GE Aviation
Three T408 gas turbine engines, each rated for 7,378-shp will power every CH-53K, expected to be the largest and heaviest helicopter available to the U.S. military.

GE Aviation Wins $143.5 Million Navy Contract for New Helo Engines

Nov. 19, 2017
Award signals progress toward 2019 initial operating availability for the new Sikorsky CH-53K King Stallion helicopters.

The U.S. Navy issued a contract worth nearly $143.5 million to GE Aviation to cover the cost of Low rate initial production (LRIP) for 22 T408-GE-400 engines, the unit powering the CH-53K King Stallion helicopters. The CH-53K is a heavy-lift cargo helicopter being developed by Sikorsky Aircraft for the United States Marine Corps. It’s anticipated be the largest and heaviest helicopter in the U.S. military, and the USMC expects to order 200 helicopters at a total cost estimated at $25 billion.

The T408 is a gas turbine engine developed by GE Aviation for turboprop and turboshaft aircraft engines. It is based on the GE38 design.  

According to the engine builder, three T408 engines rated for 7,378 shp will power each CH-53K, enabling the aircraft to carry a 27,000-lb external load over a mission radius of 110 nautical miles in Navy high/hot weather conditions. This will be three-times the Navy’s current external load carrying capacity with the CH-53E Super Stallion, powered by GE Aviation's T64 engine.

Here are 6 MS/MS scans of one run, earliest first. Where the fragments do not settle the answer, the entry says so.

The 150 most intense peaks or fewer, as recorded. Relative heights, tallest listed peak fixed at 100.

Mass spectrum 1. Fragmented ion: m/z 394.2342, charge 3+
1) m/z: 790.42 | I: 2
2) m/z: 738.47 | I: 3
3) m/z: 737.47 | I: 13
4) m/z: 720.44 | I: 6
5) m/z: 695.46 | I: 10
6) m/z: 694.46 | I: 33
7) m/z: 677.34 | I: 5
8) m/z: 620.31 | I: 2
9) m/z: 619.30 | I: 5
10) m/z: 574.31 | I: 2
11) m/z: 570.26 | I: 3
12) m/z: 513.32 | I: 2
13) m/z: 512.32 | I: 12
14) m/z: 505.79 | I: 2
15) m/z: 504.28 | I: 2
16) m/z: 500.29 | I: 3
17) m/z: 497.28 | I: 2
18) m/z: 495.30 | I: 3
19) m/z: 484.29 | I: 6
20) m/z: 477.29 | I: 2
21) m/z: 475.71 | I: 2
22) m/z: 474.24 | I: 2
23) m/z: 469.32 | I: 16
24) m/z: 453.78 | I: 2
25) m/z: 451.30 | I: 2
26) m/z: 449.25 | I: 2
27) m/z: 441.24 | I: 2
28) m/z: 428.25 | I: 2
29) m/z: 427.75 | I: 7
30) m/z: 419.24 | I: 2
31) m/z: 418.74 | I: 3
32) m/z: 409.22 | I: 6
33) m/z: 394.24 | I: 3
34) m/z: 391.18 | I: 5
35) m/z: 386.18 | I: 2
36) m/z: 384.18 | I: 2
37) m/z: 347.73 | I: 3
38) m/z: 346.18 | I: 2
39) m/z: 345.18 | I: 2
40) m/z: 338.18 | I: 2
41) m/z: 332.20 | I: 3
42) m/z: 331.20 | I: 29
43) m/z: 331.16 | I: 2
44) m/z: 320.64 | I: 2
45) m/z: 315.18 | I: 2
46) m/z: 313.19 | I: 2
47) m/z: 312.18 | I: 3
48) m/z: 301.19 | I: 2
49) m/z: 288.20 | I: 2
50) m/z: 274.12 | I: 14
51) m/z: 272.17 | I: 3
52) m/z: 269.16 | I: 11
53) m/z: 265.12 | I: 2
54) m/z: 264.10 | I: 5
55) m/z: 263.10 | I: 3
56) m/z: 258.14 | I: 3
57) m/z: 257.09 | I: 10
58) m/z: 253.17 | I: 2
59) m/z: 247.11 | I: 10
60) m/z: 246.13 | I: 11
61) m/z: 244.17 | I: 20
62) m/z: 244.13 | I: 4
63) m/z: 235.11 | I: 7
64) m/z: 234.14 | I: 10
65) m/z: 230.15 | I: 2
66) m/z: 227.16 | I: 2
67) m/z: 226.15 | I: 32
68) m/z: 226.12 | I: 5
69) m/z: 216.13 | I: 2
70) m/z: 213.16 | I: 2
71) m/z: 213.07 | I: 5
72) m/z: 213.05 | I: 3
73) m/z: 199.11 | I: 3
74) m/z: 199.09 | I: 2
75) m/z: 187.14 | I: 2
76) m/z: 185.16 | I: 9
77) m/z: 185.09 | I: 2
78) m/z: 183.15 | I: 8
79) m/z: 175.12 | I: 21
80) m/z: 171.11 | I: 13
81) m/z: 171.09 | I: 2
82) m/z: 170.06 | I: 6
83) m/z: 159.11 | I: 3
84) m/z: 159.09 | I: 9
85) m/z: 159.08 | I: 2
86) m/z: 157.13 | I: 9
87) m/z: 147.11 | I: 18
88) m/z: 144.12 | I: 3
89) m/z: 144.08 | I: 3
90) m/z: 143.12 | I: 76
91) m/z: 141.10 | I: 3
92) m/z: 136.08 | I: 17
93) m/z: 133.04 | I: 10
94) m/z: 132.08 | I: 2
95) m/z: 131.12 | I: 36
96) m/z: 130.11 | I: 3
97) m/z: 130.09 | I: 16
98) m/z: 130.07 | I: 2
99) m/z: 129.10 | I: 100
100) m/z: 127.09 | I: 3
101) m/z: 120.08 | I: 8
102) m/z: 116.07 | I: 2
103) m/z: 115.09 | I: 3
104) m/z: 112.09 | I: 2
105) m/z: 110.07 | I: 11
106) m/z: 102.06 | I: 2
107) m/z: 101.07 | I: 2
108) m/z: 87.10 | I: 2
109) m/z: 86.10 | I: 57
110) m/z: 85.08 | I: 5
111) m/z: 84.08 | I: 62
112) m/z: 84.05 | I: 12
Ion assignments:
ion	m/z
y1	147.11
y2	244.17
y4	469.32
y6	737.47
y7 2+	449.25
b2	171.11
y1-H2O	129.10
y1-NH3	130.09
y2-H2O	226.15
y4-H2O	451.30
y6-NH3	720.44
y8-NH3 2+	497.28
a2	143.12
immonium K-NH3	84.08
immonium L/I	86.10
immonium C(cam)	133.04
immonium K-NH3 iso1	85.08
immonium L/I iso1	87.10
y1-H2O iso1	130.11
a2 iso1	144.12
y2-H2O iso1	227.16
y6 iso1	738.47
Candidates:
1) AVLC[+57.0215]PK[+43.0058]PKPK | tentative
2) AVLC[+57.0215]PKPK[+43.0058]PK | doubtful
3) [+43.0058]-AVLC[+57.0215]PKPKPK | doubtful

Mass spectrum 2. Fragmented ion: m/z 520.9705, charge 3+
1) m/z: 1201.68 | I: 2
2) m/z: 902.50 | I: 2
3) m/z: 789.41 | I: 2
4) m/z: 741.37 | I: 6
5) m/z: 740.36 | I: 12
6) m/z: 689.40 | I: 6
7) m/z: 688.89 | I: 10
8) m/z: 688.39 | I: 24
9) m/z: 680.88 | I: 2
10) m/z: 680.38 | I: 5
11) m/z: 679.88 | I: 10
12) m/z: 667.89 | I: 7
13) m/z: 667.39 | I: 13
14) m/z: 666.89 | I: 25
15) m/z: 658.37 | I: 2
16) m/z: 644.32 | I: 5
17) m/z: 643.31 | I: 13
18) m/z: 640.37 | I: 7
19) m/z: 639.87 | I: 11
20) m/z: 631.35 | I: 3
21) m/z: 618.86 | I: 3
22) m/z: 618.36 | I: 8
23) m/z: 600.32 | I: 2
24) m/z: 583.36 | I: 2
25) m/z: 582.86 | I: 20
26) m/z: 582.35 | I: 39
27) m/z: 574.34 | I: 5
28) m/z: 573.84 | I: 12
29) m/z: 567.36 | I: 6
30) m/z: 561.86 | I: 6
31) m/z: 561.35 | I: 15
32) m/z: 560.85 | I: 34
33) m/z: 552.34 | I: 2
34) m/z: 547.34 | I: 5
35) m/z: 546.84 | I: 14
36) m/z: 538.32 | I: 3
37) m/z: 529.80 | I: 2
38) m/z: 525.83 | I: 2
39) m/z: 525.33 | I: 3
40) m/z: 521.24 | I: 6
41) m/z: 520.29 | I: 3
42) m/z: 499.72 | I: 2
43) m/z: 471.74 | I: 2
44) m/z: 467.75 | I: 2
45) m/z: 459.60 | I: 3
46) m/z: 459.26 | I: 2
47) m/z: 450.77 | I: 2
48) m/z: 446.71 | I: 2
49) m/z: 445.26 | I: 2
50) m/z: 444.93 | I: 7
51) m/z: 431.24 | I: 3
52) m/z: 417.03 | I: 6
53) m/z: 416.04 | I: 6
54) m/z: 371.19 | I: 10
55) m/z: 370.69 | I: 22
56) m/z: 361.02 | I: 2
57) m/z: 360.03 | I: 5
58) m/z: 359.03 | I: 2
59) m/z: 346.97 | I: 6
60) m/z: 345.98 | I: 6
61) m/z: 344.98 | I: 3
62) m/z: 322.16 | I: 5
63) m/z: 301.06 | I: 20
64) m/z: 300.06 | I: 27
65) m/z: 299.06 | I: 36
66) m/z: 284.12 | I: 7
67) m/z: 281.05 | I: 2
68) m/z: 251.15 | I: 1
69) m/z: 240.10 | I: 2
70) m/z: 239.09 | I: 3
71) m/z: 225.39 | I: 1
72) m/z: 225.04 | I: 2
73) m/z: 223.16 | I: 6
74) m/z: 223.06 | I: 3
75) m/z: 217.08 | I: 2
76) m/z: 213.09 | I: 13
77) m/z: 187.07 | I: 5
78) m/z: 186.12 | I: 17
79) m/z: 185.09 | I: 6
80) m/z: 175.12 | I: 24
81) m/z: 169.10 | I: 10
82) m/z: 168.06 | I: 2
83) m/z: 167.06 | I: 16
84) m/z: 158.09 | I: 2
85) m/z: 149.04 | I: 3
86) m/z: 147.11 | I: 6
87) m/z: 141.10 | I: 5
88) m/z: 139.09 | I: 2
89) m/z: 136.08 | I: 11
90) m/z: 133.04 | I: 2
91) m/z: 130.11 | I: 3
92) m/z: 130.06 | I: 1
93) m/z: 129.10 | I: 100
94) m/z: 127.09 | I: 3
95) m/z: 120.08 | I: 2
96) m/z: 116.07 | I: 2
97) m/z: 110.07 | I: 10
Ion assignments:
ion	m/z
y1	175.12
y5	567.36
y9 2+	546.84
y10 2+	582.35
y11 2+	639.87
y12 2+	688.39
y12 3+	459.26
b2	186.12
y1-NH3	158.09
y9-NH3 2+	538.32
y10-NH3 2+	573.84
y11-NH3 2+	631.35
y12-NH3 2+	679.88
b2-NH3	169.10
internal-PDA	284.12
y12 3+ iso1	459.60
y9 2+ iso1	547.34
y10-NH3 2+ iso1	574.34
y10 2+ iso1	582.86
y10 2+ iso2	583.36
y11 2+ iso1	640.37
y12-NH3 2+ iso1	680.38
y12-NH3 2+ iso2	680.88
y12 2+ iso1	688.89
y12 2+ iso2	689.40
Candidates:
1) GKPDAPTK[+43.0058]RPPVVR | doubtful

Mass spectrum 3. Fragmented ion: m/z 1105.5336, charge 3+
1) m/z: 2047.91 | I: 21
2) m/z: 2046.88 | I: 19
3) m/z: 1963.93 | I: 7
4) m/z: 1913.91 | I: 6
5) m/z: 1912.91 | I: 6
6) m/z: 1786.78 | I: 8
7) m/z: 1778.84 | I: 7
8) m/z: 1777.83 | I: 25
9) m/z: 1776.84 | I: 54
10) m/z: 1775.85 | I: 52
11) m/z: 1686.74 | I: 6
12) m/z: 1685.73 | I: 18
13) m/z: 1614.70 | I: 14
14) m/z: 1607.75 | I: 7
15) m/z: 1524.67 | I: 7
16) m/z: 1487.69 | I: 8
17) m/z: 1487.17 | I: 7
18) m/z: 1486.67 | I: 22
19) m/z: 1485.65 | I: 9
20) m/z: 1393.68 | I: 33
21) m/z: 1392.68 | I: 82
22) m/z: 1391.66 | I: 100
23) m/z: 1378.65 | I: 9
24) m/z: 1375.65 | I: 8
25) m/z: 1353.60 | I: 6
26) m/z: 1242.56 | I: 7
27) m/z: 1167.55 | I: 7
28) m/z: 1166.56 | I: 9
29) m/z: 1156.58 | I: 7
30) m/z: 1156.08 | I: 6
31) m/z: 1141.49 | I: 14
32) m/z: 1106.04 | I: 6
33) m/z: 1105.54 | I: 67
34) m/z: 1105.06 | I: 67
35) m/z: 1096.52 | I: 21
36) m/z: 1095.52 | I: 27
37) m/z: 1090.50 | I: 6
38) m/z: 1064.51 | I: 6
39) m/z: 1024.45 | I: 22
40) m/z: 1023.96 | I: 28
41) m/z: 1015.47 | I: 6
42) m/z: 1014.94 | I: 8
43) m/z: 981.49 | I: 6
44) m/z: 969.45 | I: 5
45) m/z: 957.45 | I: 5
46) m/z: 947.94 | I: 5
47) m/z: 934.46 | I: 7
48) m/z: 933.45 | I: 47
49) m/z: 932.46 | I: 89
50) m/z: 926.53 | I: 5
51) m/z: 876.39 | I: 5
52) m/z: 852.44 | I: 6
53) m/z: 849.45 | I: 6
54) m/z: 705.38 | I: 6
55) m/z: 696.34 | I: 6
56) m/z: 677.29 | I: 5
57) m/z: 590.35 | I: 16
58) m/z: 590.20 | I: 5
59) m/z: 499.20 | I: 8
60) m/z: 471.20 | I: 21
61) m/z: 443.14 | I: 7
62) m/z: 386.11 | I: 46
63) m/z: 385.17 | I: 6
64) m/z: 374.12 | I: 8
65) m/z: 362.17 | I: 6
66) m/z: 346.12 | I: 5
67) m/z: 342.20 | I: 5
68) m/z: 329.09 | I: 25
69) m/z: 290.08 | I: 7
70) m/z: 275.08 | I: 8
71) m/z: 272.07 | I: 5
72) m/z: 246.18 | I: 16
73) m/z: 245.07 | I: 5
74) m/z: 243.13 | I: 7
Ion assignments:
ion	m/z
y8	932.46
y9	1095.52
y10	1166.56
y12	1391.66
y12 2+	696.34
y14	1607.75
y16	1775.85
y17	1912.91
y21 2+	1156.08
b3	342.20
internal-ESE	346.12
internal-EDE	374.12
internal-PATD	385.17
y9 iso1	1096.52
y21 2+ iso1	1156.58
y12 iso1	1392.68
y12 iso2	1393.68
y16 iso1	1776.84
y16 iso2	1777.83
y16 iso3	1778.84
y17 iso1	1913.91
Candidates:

The new contract follows on an April decision by the U.S. Defense Acquisition Board approving the CH-53K for LRIP production, following extensive testing during the CH-53K Engineering Manufacturing and Development (EMD) phase. At that time, GE gained U.S Navy approval to complete the LRIP qualification and the new T408 LRIP contract envisions a 2019 initial operating capability (IOC) program milestone.

The new contract includes approval for logistics support, technical publications, and organic support development of the T408 program.

GE operations in Lynn, Mass.; Hooksett, N.H.; Rutland, Vt.; Madisonville, Ky., Dayton, O., and Jacksonville, Fla., will provide parts for this contract.

Low rate initial production (LRIP) is a term that describes the initial, small-volume production phase of of a defense program, in which the prospective first buyer and operator (here, the U.S. Navy and USMC) are able to begin testing the finished product, in order to gain confidence in the designs and capabilities, and to alter or specify further production requirements. Once the program has entered into a production phase and final acceptance is agreed, further production contracts are issued in accordance with defense budget projections and defense program necessities.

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